“We also ask [families], ‘What's your plan after rehabilitation?’ because if you're just gonna have the person rehabilitated and then there’s no plan once he goes out, it will be a problem,” Gomez explained.

“You have to remember, people suffering from substance abuse also suffer from low self-esteem and low self-confidence so they need the tools to build themselves back up so that they don't go back.”

Rehabilitation, he insisted, cannot be just a place for a family to “deposit” a drug dependent to eradicate the problem. 

“[Rehabilitation] has to be a place seen as a way to provide an opportunity to the recovering drug dependent to think how to stop,” Gomez said. “[A family]’s participation is integral because once we’re done, we’re not there anymore to see or hear.”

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Families of residents are also educated about how to handle stigma that comes with involvement with illegal drugs. 

In some cases, the heavy burden on their shoulders can affect the rehabilitation process of a family member.

“The family is the one suffering more while the resident is inside the facility,” Gomez said. 

“You will see parents not wanting to know what’s happening with their child or they’ll pull out their child, but we tell them that the fact that they opted for treatment instead of leaving the person to die, they already stood up against stigma and can be better with it,” he added.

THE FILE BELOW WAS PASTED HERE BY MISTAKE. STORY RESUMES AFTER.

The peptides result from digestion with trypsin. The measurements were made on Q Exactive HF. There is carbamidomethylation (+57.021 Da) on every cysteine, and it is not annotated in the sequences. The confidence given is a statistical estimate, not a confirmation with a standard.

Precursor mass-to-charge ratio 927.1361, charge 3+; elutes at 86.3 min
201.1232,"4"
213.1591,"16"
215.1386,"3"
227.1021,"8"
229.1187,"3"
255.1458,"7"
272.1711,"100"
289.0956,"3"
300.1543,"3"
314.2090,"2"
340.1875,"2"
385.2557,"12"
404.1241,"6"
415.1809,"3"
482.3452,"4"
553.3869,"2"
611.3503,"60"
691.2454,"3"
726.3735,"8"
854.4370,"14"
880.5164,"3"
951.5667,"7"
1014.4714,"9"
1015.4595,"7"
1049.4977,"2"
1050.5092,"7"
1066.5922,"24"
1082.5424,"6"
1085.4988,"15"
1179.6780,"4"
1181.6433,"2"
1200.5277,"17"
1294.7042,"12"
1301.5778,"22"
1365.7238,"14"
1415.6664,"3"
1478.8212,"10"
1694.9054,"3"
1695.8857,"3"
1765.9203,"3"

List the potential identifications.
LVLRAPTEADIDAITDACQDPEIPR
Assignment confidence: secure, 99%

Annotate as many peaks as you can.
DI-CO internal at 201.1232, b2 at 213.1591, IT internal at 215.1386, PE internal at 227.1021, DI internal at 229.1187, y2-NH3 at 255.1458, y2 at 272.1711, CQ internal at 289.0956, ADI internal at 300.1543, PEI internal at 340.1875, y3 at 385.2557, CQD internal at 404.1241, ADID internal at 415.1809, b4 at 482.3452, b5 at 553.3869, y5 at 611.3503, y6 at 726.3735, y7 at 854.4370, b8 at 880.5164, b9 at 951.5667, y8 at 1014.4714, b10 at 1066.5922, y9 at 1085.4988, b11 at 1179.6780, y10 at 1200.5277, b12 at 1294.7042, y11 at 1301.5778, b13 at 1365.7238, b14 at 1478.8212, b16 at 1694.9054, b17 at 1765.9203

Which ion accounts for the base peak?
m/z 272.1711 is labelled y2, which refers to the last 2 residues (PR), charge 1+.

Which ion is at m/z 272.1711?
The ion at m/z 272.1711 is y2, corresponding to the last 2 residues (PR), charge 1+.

Private and government rehab centers

Not every drug user and drug dependent can afford the services of a private rehabilitation center, considering that the average sum needed to be admitted is at least P30,000 ($642) a month. This excludes expenses for medication.

Individuals suffering from drug addiction can also be treated in government-owned TRCs which, unfortunately, differ from the privately-owned ones. 

For one, budget and logistics issues affect government’s rehabilitation programs. In fact, according to the DDB, inadequate resources hinder the effective implementation of programs. (READ: Rising number of users seeking drug rehab is a 'happy problem' but…)

But as the anti-illegal drug campaign of Duterte continues, several initiatives are in the pipeline to improve rehabilitation programs.

The 2016 budget of the DOH allots over P900 million ($19.2 million) for TRCs. The health department also plans to build 4 centers with 2,000-bed capacities.

TRCs in every legislative district and 8 regions have also been proposed while Duterte, in his first State of the Nation Address (SONA), said the Armed Forces of the Philippines (AFP) can facilitate the preparation of military camps and facilities for drug rehabilitation. 

There are proposed bills that seek to expand the coverage of the Philippine Health Insurance Corporation (PhilHealth) to also benefit members seeking rehabilitation.

DOH spokesperson Eric Tayag estimated that only around 1%-10% of "drug surrenderees" will need to be admitted to residential TRCs. 

Given the 658,217 drug users who voluntarily surrendered, government will have to take care of attending to the health needs of from 6,582 to 65,821 Filipinos suffering from drug addiction. Rappler.com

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Jodesz Gavilan

Jodesz Gavilan is a writer and researcher for Rappler and its investigative arm, Newsbreak. She covers human rights and also hosts the weekly podcast Newsbreak: Beyond the Stories. She joined Rappler in 2014 after obtaining her journalism degree from the University of the Philippines.